It is up to the user to decide how exactly to link or otherwise install the libraries produced in lib. If you plan to use the Python wrapper you will minimally need to extend your LD_LIBRARY_PATH, such as with export LD_LIBRARY_PATH=${PWD}/lib:${LD_LIBRARY_PATH} or a more permanent installation path of your choosing.

If you would like to always have this installation in your library path, you can add to your shell rc with something like the following:

echo "\n# cufinufft librarypath \nexport LD_LIBRARY_PATH=${PWD}/lib:${LD_LIBRARY_PATH}" >> ~/.bashrc

Because CUDA itself has similar library/path requirements, it is expected the user is somewhat familiar. If not, please ask, we might be able to help.

Python wrapper

For those installing from source, this code comes with a Python wrapper module cufinufft, which depends on pycuda. Once you have successfully installed and tested the CUDA library, you may run make python to manually install the additional Python package.

Python package

General Python users, or Python software packages which would like to automatically depend on cufinufft using setuptools may use a precompiled binary distribution. This totally avoids installing from source and managing libraries for supported systems.

Binary distributions are specific to both hardware and software. We currently provide binary wheels targeting Linux systems covered by manylinux2010 for CUDA 10 forward with compatible GPUs. If you have such a system, you may run:

pip install cufinufft

For other cases, the Python wrapper should be able to be built from source.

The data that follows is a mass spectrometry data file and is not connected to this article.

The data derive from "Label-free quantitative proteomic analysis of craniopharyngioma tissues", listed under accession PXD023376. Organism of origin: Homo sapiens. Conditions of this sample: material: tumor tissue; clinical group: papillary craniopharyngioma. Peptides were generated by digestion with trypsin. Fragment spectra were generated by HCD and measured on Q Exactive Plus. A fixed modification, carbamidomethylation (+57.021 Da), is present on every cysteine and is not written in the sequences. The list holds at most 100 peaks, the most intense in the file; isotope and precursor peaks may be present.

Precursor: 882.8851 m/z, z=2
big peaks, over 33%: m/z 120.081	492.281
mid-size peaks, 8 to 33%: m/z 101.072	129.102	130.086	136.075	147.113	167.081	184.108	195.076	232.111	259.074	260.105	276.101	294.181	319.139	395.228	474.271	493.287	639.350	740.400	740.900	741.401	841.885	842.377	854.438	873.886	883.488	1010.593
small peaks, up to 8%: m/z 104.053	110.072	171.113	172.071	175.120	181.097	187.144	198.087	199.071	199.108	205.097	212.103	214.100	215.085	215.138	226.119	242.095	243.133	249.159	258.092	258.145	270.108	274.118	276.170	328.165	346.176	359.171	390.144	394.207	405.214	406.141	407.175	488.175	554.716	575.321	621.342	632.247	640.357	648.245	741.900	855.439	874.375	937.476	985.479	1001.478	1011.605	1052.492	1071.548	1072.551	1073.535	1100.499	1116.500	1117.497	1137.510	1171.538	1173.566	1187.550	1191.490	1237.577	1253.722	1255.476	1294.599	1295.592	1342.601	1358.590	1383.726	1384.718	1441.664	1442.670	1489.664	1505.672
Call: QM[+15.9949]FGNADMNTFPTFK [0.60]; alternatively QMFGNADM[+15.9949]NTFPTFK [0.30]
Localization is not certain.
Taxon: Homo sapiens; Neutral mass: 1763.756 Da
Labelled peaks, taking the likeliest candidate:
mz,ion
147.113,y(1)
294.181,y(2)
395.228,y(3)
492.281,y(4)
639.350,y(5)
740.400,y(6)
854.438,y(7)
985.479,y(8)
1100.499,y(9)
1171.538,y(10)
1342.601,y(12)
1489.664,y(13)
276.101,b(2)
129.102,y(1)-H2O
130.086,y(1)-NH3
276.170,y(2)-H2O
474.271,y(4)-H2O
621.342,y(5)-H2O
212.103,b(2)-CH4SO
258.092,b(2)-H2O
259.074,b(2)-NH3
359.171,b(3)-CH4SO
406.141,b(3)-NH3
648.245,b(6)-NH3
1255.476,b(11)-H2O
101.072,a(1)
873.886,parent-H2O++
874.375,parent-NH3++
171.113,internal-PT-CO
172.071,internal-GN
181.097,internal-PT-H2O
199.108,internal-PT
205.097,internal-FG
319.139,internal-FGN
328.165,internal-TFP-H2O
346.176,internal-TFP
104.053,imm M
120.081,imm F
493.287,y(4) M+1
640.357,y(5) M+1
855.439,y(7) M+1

Advanced topics

Advanced Makefile Usage

If you want to test/benchmark the spreader and interpolator (the performance-critical components of the NUFFT algorithm), without building the whole library, do this with make checkspread.

In general for make tasks, it's possible to specify the target architecture using the target variable, eg:

make target=power9 -j

By default, the makefile assumes the x86_64 architecture. We've included site-specific configurations -- such as Cori at NERSC, or Summit at OLCF -- which can be accessed using the site variable, eg:

make site=olcf_summit

The currently supported targets and sites are:

  1. Sites
    1. NERSC Cori (site=nersc_cori)
    2. NERSC Cori GPU (site=nersc_cgpu)
    3. OLCF Summit (site=olcf_summit) -- automatically sets target=power9
    4. CIMS (site=CIMS)
    5. Flatiron Institute, rusty cluster GPU node (site=FI)
  2. Targets
    1. Default (x86_64) -- do not specify target variable
    2. IBM power9 (target=power9)

A general note about expanding the platform support: targets should contain settings that are specific to a compiler/hardware architecture, whereas sites should contain settings that are specific to a HPC facility's software environment. The site-specific script is loaded before the target-specific settings, hence it is possible to specify a target in a site* (but not the other way around).

Makefile preprocessors

  • TIME - timing for each stage. Enable by adding "-DTIME" to NVCCFLAGS.
  • SPREADTIME - more detailed timing from spreading and interpolation
  • DEBUG - debug mode outputs all the middle stages' result

Other notes

  • If you are interested in optimizing for GPU Compute Capability, you may want to specify NVARCH=-arch=sm_XX in your to reduce compile times, or for other performance reasons. See Matching SM Architectures.

Tasks for developers

  • 1D version is close to finished (needs vectorized testers and Py interfaces)
  • Type 3 transforms (which are quite tricky) as in FINUFFT are in progress (at least in 3D) on a PR, thanks to Simon Frasch; please go and test!
  • We need some more tutorial examples in C++ and Python
  • Please help us to write MATLAB (gpuArray) and Julia interfaces
  • There are various Tensorflow and related interfaces in progress (please help with them or test them):
  • Please see Issues and PRs for other things you can help fix or test


  • cuFINUFFT: a load-balanced GPU library for general-purpose nonuniform FFTs, Yu-hsuan Shih, Garrett Wright, Joakim Andén, Johannes Blaschke, Alex H. Barnett, PDSEC2021 conference (best paper prize).